On Aug 22, schools in the Philippines will finally reopen their doors to students after two and a half years – one of the longest pandemic-induced school closures in the world.
As well as devastating the individual prospects of countless children, the extended hiatus is threatening to leave long-term scars on an economy historically reliant on sending high-skilled workers abroad.
Protracted school closures worsen basic literacy standards and will likely reduce the productivity and earnings of children once they enter the workforce, the World Bank warned in a recent report.
About 10% of Filipinos work abroad and the economy is dependent on remittances sent back by its overseas nurses, teachers and engineers, among other workers.
A steady flow of graduates is also essential to the country’s push to establish itself as an outsourcing centre for international corporations and to increasing the number of decent jobs closer to home. “The impact is huge,” the country’s economic planning chief Arsenio Balisacan said in an interview.
“The quality of graduates we produce affects the competitiveness of our labour force.” While protracted school closures have bedeviled many countries – particularly poorer ones – the problem is particularly acute in the Philippines, where the shutdown has been one of the longest in the world according to data from the United Nations Children’s Fund. Even now, full in-person teaching isn’t planned until November.
One reason for the tardiness in reopening is the country’s social structure. Households are mostly composed of extended families, so many children live with grandparents who are vulnerable to the virus due to old age, or with other kin who may have underlying health issues.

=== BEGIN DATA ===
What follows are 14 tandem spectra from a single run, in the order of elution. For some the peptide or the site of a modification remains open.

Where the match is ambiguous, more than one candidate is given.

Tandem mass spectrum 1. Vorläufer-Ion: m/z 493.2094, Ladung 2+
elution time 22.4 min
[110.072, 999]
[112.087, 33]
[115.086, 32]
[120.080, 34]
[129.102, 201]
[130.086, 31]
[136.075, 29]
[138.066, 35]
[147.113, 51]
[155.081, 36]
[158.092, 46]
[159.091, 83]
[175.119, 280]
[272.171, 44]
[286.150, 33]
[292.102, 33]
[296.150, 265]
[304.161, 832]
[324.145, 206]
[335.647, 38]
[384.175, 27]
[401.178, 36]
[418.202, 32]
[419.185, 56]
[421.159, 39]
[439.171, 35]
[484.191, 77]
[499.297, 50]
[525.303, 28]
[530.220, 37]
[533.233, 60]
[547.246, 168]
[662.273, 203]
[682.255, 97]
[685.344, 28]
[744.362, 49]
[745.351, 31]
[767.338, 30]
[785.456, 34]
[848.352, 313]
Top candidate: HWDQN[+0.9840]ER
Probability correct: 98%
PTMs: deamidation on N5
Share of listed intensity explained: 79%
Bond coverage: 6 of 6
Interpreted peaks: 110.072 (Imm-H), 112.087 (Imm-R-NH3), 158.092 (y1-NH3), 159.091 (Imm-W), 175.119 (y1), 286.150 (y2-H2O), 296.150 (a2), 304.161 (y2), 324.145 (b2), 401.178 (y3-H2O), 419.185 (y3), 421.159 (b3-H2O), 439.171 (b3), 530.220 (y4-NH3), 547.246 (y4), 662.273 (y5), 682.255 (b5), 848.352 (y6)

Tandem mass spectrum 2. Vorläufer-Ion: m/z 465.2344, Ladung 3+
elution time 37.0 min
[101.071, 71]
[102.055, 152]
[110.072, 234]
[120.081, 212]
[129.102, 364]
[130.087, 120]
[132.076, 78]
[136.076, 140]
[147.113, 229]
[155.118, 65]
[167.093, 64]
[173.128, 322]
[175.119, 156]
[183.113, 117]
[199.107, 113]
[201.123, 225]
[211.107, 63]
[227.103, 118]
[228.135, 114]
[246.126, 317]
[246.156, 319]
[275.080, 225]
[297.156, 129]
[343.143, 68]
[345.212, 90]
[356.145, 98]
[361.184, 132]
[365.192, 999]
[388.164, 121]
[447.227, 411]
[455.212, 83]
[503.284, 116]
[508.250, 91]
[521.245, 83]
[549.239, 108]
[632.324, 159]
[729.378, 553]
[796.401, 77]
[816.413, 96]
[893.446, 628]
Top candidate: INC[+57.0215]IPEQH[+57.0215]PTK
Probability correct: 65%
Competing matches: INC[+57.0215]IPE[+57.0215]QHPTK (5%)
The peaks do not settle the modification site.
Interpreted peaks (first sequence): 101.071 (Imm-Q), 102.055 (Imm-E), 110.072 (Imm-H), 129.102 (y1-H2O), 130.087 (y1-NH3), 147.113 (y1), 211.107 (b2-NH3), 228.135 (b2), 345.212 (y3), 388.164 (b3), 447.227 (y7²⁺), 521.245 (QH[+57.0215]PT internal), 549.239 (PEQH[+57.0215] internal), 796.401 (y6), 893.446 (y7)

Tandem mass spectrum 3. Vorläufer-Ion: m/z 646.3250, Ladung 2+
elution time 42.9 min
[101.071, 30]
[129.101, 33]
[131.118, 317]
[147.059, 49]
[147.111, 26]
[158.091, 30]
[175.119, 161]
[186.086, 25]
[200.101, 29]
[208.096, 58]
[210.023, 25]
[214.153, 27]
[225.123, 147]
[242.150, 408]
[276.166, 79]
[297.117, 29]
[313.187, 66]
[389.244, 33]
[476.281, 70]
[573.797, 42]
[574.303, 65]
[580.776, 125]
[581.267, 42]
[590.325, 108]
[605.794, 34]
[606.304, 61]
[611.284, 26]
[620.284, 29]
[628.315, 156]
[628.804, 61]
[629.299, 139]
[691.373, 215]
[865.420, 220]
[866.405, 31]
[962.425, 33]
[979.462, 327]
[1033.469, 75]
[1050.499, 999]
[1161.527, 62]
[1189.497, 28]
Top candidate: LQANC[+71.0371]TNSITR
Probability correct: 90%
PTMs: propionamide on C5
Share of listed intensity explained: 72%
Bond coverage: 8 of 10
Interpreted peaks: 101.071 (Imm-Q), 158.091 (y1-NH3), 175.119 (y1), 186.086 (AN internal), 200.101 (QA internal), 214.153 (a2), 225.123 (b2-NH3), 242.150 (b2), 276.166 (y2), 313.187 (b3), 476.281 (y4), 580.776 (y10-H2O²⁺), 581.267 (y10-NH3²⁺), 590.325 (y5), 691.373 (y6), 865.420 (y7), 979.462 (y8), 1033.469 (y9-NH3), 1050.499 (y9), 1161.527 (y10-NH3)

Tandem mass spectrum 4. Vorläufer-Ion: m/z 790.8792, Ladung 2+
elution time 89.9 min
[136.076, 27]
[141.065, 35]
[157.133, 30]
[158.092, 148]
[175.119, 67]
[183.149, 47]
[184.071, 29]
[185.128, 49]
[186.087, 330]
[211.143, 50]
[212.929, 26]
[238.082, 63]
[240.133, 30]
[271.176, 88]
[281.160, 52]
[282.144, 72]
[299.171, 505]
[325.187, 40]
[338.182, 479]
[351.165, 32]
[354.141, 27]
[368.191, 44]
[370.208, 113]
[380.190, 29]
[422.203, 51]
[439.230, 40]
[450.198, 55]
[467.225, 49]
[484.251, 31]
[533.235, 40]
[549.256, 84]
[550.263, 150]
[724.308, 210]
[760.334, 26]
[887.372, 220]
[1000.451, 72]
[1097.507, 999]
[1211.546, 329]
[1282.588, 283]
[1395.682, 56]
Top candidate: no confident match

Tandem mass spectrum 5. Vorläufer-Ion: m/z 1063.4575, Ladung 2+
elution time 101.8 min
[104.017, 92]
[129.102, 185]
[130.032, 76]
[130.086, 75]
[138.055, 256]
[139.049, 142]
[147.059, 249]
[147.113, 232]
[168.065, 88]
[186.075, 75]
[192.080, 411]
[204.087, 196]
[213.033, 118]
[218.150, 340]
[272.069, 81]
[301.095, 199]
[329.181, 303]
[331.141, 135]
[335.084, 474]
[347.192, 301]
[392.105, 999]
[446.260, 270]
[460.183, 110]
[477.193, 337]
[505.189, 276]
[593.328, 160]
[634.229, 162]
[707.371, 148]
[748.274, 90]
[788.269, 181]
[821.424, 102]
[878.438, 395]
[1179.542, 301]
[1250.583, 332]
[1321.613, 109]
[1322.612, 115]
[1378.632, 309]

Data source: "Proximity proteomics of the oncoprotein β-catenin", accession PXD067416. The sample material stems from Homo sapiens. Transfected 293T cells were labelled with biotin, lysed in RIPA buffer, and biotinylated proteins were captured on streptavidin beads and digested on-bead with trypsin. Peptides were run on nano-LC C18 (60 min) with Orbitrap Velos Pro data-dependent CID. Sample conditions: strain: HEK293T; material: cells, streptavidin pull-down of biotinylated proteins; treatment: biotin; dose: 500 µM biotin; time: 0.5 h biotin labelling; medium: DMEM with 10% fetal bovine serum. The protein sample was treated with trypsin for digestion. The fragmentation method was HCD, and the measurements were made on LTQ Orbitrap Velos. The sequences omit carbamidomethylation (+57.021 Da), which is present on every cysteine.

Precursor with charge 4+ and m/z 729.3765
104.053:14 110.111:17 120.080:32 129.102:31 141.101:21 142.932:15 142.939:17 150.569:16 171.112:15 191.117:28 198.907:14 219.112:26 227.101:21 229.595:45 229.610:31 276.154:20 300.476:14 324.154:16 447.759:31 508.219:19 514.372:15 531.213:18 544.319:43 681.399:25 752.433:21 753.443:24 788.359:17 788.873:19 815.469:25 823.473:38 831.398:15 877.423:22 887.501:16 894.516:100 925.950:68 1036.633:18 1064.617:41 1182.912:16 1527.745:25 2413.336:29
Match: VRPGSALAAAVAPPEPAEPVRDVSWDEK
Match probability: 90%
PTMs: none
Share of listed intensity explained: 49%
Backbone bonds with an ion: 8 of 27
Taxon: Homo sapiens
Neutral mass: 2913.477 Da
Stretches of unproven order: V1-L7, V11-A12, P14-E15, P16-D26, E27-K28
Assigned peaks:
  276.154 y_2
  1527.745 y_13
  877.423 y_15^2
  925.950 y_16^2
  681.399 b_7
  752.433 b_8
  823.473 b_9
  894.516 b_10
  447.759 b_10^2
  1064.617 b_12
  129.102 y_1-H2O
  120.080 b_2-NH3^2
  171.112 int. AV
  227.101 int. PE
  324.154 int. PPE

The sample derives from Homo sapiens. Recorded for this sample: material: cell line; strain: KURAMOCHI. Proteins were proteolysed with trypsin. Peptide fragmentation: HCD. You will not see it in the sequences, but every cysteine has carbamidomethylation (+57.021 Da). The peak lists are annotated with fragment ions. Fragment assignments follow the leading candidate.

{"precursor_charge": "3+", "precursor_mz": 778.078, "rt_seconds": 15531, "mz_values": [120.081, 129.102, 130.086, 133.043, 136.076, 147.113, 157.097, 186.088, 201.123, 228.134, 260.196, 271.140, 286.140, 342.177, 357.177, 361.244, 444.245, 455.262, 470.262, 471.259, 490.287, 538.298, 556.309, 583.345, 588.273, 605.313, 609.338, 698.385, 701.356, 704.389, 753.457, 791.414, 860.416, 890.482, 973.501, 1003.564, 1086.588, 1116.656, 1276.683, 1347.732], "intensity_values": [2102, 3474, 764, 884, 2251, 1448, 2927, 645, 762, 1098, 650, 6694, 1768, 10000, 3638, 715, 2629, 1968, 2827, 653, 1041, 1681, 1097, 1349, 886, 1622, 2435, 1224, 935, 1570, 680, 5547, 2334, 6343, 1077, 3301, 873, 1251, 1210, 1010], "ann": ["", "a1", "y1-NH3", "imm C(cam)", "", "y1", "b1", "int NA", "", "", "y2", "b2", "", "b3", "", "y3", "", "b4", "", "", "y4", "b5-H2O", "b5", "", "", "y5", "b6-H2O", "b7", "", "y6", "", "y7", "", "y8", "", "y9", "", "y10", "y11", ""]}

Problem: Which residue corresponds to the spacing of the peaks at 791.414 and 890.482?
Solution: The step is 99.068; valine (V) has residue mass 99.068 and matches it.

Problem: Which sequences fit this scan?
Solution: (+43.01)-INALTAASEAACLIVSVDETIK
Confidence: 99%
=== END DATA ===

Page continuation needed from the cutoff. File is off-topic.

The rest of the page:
Exacerbating fears of the virus are long-standing logistical issues in poorly funded schools including overcrowding. Prior to the virus, classes in public schools of more than 60 students were common, necessitating textbook sharing and preventing any meaningful social distancing.
So while parents are dismayed at their children’s lack of progress, fear of the virus has kept criticism of the government in check. Cristina Martinez, a 31-year-old vegetable seller in the coastal town of Hagonoy and mother of four children, says her 10-year-old “can barely read sentences”, particularly in English, the language used in science and math textbooks.
“The situation is hard for us, but I think there’s not much we can do,” she said. Compensating for two years of inadequate learning requires a programme that includes make-up classes for younger pupils and training for college students to prevent irreversible human capital losses, Balisacan said.
Success is crucial if the next generation of Filipinos are to access good quality jobs – and new president Ferdinand Marcos Jr is to keep his pledge to bring the poverty rate to 9% by the end of his term in 2028 from 23.7% as of the first half of last year. — Bloomberg